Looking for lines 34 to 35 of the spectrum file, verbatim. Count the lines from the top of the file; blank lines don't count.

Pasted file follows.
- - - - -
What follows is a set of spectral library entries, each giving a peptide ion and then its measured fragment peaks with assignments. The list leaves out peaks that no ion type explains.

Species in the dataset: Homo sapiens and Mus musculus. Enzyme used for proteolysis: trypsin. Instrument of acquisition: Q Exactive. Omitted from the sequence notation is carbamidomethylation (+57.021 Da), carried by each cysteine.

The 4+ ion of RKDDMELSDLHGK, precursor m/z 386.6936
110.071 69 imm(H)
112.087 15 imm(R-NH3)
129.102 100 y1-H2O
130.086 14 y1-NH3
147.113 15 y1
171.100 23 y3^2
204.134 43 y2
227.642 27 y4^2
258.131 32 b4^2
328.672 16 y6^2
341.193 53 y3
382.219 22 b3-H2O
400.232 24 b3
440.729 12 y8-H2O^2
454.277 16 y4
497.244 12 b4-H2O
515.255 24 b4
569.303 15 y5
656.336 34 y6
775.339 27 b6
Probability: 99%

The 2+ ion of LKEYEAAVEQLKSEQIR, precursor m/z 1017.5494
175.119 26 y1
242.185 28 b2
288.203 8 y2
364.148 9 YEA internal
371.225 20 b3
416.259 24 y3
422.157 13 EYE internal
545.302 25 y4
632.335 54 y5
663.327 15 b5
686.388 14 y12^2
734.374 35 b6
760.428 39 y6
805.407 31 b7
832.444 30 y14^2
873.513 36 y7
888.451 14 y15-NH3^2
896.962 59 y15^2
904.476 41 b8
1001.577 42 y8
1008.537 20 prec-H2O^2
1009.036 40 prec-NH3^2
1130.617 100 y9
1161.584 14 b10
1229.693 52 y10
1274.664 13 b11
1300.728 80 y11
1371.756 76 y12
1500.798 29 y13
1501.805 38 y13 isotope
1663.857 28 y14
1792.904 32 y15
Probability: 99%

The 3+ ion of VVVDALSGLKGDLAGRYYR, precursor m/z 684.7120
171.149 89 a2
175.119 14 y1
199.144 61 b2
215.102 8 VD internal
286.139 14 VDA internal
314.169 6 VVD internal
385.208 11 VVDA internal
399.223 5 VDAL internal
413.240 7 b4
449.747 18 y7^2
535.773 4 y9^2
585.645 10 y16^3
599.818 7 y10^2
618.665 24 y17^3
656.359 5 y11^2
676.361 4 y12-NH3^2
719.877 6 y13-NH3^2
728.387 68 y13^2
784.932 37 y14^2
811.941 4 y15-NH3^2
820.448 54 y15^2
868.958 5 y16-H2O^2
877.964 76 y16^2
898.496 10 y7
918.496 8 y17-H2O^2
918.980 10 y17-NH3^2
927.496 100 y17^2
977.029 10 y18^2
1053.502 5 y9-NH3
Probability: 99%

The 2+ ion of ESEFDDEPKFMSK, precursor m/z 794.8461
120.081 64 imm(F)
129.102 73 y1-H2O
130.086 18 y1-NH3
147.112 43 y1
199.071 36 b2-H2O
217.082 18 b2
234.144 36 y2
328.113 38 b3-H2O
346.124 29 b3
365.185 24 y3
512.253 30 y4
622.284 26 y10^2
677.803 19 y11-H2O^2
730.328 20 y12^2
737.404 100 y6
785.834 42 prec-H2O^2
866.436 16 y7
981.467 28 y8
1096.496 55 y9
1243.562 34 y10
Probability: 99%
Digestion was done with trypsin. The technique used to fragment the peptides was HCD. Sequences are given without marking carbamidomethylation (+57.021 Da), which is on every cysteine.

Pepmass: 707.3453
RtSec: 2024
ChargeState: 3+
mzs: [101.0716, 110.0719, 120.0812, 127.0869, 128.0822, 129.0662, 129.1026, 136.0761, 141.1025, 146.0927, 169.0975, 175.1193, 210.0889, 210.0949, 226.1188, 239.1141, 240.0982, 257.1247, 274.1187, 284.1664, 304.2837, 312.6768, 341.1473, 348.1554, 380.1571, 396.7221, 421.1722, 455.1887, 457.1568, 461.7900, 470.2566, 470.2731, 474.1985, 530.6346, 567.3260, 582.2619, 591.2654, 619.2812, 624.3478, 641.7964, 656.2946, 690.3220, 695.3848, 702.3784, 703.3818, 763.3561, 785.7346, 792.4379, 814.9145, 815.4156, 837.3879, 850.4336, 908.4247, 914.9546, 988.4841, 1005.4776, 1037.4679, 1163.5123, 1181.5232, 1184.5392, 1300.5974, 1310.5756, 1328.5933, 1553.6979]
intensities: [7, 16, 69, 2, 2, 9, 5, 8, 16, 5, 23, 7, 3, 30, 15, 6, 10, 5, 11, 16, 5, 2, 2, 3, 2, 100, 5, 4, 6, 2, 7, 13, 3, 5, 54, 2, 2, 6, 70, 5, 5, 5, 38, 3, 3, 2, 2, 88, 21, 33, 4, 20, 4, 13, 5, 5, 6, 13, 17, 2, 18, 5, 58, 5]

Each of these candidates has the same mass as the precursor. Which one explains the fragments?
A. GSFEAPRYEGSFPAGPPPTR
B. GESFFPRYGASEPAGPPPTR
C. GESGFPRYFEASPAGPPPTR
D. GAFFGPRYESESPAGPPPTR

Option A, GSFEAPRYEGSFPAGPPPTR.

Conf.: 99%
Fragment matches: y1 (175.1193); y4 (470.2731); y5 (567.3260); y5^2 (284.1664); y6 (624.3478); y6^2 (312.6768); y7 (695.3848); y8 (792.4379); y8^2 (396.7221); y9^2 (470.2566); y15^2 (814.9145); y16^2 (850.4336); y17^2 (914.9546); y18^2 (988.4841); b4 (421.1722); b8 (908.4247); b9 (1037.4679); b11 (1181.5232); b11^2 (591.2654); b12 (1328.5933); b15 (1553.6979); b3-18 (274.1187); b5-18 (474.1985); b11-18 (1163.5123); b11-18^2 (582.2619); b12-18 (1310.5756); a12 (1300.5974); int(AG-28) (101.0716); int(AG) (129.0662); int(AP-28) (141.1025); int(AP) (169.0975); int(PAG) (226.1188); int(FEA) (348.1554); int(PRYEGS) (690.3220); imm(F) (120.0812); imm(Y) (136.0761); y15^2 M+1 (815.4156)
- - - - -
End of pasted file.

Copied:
632.335 54 y5
663.327 15 b5